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Moviefone Shuts Down Phone Service, Promises ‘Reimagining’

The once-dominant Moviefone, controlled by AOL and BermanBraun, will live on as an app

Moviefone is shutting down its phone-in ticketing business to focus on its app, according to Jeff Berman, president of BermanBraun, which runs the declining movie ticket service.

Berman told the New York Times: “The call-in service has been in pretty steady decline… Our customers are much more interested in our award-winning app, and we need to invest our resources in the future, part of which involves a major reimagining of Moviefone.” This weekend, callers were informed that the service would soon go silent.

Once a dominant force in the world of movie ticketing and listings, the service is best known for the voice of “Mr. Moviefone,” provided by founder Russ Leatherman, that greeted callers. That voice will now go silent. BermanBraun assumed operational control of Moviefone from AOL in October, though the two continue to run it as a partnership.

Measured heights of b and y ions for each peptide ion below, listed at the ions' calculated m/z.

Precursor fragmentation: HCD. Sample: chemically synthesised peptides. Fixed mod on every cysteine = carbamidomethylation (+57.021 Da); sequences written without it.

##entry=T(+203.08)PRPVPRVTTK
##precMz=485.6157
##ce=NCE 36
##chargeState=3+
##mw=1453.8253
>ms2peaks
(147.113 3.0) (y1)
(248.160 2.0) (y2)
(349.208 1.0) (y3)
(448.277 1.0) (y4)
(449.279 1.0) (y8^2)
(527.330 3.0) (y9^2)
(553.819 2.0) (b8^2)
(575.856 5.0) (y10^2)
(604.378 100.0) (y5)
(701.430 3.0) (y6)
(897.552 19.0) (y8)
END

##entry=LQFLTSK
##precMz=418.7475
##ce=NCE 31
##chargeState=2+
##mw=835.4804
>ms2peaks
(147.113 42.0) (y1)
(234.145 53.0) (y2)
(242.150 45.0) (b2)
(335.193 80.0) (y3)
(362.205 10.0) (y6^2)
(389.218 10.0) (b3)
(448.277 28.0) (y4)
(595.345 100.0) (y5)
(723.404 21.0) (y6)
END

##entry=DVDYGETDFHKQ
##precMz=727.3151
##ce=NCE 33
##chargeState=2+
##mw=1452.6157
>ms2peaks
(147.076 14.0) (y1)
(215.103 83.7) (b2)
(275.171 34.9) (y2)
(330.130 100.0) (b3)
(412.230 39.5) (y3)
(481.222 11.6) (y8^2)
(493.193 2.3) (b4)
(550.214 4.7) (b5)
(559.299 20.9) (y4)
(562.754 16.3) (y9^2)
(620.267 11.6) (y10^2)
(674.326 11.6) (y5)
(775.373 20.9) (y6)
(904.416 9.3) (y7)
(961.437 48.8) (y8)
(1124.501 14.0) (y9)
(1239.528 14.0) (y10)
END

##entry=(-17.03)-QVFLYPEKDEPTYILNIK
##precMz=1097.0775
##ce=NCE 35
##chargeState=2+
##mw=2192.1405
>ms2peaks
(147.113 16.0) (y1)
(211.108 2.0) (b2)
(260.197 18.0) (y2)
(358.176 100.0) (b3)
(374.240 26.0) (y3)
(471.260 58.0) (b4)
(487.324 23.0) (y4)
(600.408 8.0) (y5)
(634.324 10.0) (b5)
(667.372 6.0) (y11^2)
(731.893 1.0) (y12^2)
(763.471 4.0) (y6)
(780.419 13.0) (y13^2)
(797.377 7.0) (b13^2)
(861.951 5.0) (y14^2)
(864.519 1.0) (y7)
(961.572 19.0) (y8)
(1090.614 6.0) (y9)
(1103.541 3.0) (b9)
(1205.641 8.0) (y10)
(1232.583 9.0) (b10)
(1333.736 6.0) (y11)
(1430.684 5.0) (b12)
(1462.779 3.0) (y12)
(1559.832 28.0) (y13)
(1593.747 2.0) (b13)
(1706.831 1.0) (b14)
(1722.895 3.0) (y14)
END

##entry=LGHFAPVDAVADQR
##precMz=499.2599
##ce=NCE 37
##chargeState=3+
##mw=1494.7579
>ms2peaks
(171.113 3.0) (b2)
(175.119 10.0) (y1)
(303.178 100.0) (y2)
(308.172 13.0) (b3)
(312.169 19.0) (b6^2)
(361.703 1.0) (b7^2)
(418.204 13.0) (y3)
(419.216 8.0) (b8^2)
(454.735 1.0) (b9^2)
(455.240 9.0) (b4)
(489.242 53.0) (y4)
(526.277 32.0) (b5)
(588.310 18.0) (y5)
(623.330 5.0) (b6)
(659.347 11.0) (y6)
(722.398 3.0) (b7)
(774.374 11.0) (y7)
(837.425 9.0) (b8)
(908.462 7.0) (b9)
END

Also read: How Fandango Won the Online Movie Ticketing War

Lloyd Braun, a founder of BermanBraun (his co-founder Gail Berman has left the company), augured this shift with comments he made to TheWrap a few months ago, saying his company “saw a big opportunity in the space to really reinvent Moviefone for the mobile world.”

He also promised an overhaul, and Berman told the Times that AOL and BermanBraun will present a revitalized Moviefone brand in the coming months, though he provided no detail.

Also read: BermanBraun on Moviefone’s Revival: We See Enormous Opportunity in a Stalled Brand

AOL paid $388 million for Moviefone in 1999 and tried to reinvent the service as a destination for movie news. Moviefone co-founder Andrew Jarecki accused AOL of mismanaging the business, which AOL rebutted. Though an AOL executive said thousands of people still use the automated ticket service, there is no denying Moviefone has fallen behind its rivals, principally Fandango.

At its peak in the mid-1990s, Moviefone received more than three million calls a week, according to the Times.